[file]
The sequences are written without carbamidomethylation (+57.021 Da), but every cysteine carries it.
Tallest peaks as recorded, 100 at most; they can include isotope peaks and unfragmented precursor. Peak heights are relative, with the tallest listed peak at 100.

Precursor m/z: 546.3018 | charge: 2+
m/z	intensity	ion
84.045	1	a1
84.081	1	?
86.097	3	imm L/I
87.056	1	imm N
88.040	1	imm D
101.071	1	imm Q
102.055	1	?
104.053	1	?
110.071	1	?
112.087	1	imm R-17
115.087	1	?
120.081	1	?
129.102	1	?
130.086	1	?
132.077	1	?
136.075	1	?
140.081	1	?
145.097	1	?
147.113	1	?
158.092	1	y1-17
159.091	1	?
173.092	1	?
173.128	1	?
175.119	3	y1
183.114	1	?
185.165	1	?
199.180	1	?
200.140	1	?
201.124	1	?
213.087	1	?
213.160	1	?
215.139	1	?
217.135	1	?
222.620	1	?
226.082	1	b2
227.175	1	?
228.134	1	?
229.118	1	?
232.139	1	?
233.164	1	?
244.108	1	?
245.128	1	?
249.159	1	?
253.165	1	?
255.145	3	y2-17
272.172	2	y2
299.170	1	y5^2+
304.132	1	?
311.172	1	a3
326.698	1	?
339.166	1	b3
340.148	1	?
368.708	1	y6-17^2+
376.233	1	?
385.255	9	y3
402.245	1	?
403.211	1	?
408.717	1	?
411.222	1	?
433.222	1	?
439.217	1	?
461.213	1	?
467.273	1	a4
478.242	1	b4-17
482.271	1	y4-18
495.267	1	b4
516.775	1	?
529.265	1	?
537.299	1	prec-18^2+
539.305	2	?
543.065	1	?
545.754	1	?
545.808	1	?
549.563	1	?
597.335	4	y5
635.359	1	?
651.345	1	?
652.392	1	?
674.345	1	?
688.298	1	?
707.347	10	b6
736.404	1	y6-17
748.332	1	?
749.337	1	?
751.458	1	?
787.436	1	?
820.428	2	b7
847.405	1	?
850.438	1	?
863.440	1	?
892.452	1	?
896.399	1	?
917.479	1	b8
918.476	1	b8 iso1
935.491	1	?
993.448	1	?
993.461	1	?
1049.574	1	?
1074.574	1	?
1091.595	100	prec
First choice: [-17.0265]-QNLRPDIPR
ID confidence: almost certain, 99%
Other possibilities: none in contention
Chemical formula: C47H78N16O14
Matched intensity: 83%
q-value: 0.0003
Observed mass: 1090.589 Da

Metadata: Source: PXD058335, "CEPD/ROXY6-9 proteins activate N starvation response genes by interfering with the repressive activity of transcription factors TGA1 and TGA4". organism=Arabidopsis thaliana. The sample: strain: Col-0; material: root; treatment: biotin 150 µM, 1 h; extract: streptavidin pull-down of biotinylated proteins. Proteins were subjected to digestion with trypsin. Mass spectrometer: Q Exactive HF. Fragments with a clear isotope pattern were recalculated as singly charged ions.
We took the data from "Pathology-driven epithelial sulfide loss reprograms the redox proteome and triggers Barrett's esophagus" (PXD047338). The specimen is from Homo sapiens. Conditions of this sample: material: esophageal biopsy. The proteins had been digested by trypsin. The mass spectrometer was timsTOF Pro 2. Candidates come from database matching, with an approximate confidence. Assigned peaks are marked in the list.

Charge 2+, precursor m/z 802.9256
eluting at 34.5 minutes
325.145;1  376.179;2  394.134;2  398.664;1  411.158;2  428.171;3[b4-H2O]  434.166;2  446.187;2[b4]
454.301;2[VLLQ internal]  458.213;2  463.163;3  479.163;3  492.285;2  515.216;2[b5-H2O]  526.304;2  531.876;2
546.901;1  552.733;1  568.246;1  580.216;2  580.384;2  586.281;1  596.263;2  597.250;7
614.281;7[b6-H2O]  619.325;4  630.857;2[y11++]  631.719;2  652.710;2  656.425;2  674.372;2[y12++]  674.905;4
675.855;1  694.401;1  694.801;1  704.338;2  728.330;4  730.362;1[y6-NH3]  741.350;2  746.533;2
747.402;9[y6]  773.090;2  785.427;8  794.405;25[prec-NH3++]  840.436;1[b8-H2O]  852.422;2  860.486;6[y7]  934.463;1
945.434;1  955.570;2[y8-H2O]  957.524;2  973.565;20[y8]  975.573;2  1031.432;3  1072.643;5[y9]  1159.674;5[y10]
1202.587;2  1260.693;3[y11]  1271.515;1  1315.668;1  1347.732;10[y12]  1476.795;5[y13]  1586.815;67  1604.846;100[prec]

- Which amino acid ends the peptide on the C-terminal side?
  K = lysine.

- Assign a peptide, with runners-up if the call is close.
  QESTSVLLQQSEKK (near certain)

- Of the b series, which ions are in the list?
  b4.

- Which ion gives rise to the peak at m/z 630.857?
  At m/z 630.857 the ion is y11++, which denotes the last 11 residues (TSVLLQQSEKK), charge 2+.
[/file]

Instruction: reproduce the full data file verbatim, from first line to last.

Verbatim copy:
The sequences are written without carbamidomethylation (+57.021 Da), but every cysteine carries it.
Tallest peaks as recorded, 100 at most; they can include isotope peaks and unfragmented precursor. Peak heights are relative, with the tallest listed peak at 100.

Precursor m/z: 546.3018 | charge: 2+
m/z	intensity	ion
84.045	1	a1
84.081	1	?
86.097	3	imm L/I
87.056	1	imm N
88.040	1	imm D
101.071	1	imm Q
102.055	1	?
104.053	1	?
110.071	1	?
112.087	1	imm R-17
115.087	1	?
120.081	1	?
129.102	1	?
130.086	1	?
132.077	1	?
136.075	1	?
140.081	1	?
145.097	1	?
147.113	1	?
158.092	1	y1-17
159.091	1	?
173.092	1	?
173.128	1	?
175.119	3	y1
183.114	1	?
185.165	1	?
199.180	1	?
200.140	1	?
201.124	1	?
213.087	1	?
213.160	1	?
215.139	1	?
217.135	1	?
222.620	1	?
226.082	1	b2
227.175	1	?
228.134	1	?
229.118	1	?
232.139	1	?
233.164	1	?
244.108	1	?
245.128	1	?
249.159	1	?
253.165	1	?
255.145	3	y2-17
272.172	2	y2
299.170	1	y5^2+
304.132	1	?
311.172	1	a3
326.698	1	?
339.166	1	b3
340.148	1	?
368.708	1	y6-17^2+
376.233	1	?
385.255	9	y3
402.245	1	?
403.211	1	?
408.717	1	?
411.222	1	?
433.222	1	?
439.217	1	?
461.213	1	?
467.273	1	a4
478.242	1	b4-17
482.271	1	y4-18
495.267	1	b4
516.775	1	?
529.265	1	?
537.299	1	prec-18^2+
539.305	2	?
543.065	1	?
545.754	1	?
545.808	1	?
549.563	1	?
597.335	4	y5
635.359	1	?
651.345	1	?
652.392	1	?
674.345	1	?
688.298	1	?
707.347	10	b6
736.404	1	y6-17
748.332	1	?
749.337	1	?
751.458	1	?
787.436	1	?
820.428	2	b7
847.405	1	?
850.438	1	?
863.440	1	?
892.452	1	?
896.399	1	?
917.479	1	b8
918.476	1	b8 iso1
935.491	1	?
993.448	1	?
993.461	1	?
1049.574	1	?
1074.574	1	?
1091.595	100	prec
First choice: [-17.0265]-QNLRPDIPR
ID confidence: almost certain, 99%
Other possibilities: none in contention
Chemical formula: C47H78N16O14
Matched intensity: 83%
q-value: 0.0003
Observed mass: 1090.589 Da

Metadata: Source: PXD058335, "CEPD/ROXY6-9 proteins activate N starvation response genes by interfering with the repressive activity of transcription factors TGA1 and TGA4". organism=Arabidopsis thaliana. The sample: strain: Col-0; material: root; treatment: biotin 150 µM, 1 h; extract: streptavidin pull-down of biotinylated proteins. Proteins were subjected to digestion with trypsin. Mass spectrometer: Q Exactive HF. Fragments with a clear isotope pattern were recalculated as singly charged ions.
We took the data from "Pathology-driven epithelial sulfide loss reprograms the redox proteome and triggers Barrett's esophagus" (PXD047338). The specimen is from Homo sapiens. Conditions of this sample: material: esophageal biopsy. The proteins had been digested by trypsin. The mass spectrometer was timsTOF Pro 2. Candidates come from database matching, with an approximate confidence. Assigned peaks are marked in the list.

Charge 2+, precursor m/z 802.9256
eluting at 34.5 minutes
325.145;1  376.179;2  394.134;2  398.664;1  411.158;2  428.171;3[b4-H2O]  434.166;2  446.187;2[b4]
454.301;2[VLLQ internal]  458.213;2  463.163;3  479.163;3  492.285;2  515.216;2[b5-H2O]  526.304;2  531.876;2
546.901;1  552.733;1  568.246;1  580.216;2  580.384;2  586.281;1  596.263;2  597.250;7
614.281;7[b6-H2O]  619.325;4  630.857;2[y11++]  631.719;2  652.710;2  656.425;2  674.372;2[y12++]  674.905;4
675.855;1  694.401;1  694.801;1  704.338;2  728.330;4  730.362;1[y6-NH3]  741.350;2  746.533;2
747.402;9[y6]  773.090;2  785.427;8  794.405;25[prec-NH3++]  840.436;1[b8-H2O]  852.422;2  860.486;6[y7]  934.463;1
945.434;1  955.570;2[y8-H2O]  957.524;2  973.565;20[y8]  975.573;2  1031.432;3  1072.643;5[y9]  1159.674;5[y10]
1202.587;2  1260.693;3[y11]  1271.515;1  1315.668;1  1347.732;10[y12]  1476.795;5[y13]  1586.815;67  1604.846;100[prec]

- Which amino acid ends the peptide on the C-terminal side?
  K = lysine.

- Assign a peptide, with runners-up if the call is close.
  QESTSVLLQQSEKK (near certain)

- Of the b series, which ions are in the list?
  b4.

- Which ion gives rise to the peak at m/z 630.857?
  At m/z 630.857 the ion is y11++, which denotes the last 11 residues (TSVLLQQSEKK), charge 2+.